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The worth of Indian art and culture is immeasurable. Apart from the thriving cultural heritage of India in the capital cities, the country’s artistic potential is nipped in villages like Raghurajpur. As focus of the tourism industry is mostly concentrated in adventure, food, beach and luxury sectors; rural areas are neglected in the public eye despite their rich handcraft culture. Most of the folk art forms and tribal cultures remain hidden in the wilderness due to their lack of exposure to the light of civilization. For example, the art and craft of Raghurajpur in eastern India. Indian Eagle, out of its social responsibility, highlights what makes Raghurajpur a must-visit art & culture destination.
Raghurajpur is a handicraft village at a 14-km drive from Puri, the best pilgrimage destination where the most famous Rath Yatra festival is held in the state of Orissa. 50 km away from Bhubaneswar, Raghurajpur is a village of artists, painters and craftsmen who live in art, dream of art and drink to art. A micro presence on the macro cultural map of India, this Oriya village is worth the value of a tourist destination not just for its opulence of art but also for its idyllic setting amidst coconut, palm, jackfruit and mango groves on the southern bank of the Bhargavi River. Most of the houses are made of mud in the village, and the outer surface of the walls of the houses is decorated with beautiful mural paintings which visually depict mythological glimpses from two great Indian epics – the Ramayana and the Mahabharata.
Raghurajpur, the cradle of artists, is one of the thousand places in rural India where handicraft has been a chief source of livelihood for generations. This village in Puri district takes pride in not a single artwork but an assemblage of artworks including stone engraving, wood carving, mask making, Tussar painting, palm leaf engraving, and pata chitra. Craft, carving, painting and dance form the cultural excellence and artistic treasure of Raghurajpur.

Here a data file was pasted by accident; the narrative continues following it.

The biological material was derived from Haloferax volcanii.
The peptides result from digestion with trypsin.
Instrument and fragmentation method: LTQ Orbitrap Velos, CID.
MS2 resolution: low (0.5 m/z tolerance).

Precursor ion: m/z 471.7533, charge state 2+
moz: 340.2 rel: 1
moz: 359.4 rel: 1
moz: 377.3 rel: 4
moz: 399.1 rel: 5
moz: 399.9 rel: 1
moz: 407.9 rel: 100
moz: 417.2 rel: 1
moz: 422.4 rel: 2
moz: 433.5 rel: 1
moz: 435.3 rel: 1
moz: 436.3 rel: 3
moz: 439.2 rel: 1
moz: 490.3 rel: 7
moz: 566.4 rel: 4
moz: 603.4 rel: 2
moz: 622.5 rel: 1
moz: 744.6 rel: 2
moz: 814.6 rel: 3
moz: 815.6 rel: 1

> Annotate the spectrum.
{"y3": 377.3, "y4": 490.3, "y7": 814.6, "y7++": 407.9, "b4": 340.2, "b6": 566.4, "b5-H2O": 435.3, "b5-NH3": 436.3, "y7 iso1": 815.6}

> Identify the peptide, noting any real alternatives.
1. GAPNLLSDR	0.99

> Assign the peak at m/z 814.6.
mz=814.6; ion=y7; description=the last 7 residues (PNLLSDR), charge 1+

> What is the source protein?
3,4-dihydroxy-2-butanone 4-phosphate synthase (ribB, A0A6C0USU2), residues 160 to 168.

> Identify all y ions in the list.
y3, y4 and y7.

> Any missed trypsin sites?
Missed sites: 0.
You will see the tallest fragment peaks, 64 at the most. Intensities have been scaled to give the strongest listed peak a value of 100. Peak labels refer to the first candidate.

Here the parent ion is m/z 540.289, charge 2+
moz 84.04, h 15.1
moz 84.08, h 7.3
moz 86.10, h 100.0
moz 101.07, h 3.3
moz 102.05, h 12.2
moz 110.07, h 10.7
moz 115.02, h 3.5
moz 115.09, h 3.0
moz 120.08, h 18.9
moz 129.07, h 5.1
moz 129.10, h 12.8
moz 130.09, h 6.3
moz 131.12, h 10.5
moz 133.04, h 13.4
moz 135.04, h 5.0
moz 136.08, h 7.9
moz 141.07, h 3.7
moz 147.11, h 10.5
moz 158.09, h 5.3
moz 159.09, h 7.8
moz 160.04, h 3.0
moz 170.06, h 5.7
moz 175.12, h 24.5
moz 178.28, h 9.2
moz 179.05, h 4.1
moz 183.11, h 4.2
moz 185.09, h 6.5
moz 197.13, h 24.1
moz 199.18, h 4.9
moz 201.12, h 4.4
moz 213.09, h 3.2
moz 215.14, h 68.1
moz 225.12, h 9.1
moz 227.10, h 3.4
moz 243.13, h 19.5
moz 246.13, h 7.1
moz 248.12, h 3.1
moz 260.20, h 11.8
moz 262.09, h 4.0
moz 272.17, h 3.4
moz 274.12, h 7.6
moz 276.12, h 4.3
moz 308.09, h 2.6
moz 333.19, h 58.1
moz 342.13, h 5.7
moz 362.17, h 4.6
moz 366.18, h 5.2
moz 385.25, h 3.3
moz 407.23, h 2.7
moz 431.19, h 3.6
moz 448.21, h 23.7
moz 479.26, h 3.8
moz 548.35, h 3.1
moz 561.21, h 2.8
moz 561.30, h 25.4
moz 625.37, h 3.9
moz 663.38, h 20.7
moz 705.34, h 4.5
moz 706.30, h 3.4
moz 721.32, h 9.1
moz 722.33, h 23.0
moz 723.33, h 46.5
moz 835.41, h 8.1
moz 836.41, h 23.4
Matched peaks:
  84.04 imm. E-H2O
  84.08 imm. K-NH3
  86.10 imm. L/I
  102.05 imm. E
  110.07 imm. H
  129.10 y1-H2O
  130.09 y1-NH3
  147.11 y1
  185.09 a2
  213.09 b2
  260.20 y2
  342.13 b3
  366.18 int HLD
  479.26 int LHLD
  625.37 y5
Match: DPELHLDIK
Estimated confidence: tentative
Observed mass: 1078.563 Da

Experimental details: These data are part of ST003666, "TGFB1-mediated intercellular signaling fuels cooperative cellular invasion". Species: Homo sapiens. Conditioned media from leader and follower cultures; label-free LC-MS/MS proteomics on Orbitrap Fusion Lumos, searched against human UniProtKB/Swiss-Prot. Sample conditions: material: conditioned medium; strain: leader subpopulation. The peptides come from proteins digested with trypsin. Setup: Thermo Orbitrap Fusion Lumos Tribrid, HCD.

Pata chitra painters create enchanting poetry on pieces of cloth, dried palm leaves and paper with the magic of creativity and colors. Pata chitra is an age-old folk art which today’s artists have traditionally inherited from their forefathers. In this art form, a variety of miniature painting, mythological stories and religious themes are depicted as delicately as possible. Natural dyes are used to beautify the painting done on the polished surface of a piece of cloth and a palm leaf.
The most popular theme that most of the pata chitra painters work on is the Dashavatara, the ten incarnations of Lord Vishnu including Matsya, Kurma, Vaman, Varaha, Narasimha, Buddha, Rama, Krishna and Kalki. The stories of each of these incarnations are depicted meticulously using a complete palette of colors made from natural ingredients. Paintings of Ramlila, Raslila, Ayodhya Vijay and other scriptural themes on Tussar saris are influenced by pata chitra.
Orissa tourism basks in the glory of Raghurajpur art and craft. Besides handicraft, Gotipua Dance is another highlight of this art-loving village. This traditional folk dance form is integral to Orissa’s tribal culture and is performed by boys in the guise of girls. The dance is performed as a worshipping ritual to please the Deity of the Puri Jagannath temple. The performers are called Gotipuas. Some of the Gotipuas like Kelucharan Mohapatra have made their way to international stages abroad. Kelucharan Mohapatra, a legendary Gotipaus, was born in the village.
Indian National Trust for Art and Cultural Heritage brought Raghurajpur to the light of civilization and put it on the list of cultural tourist destinations by declaring it as a heritage handicraft village. It is one of the villages to be developed under the purview of rural tourism in India.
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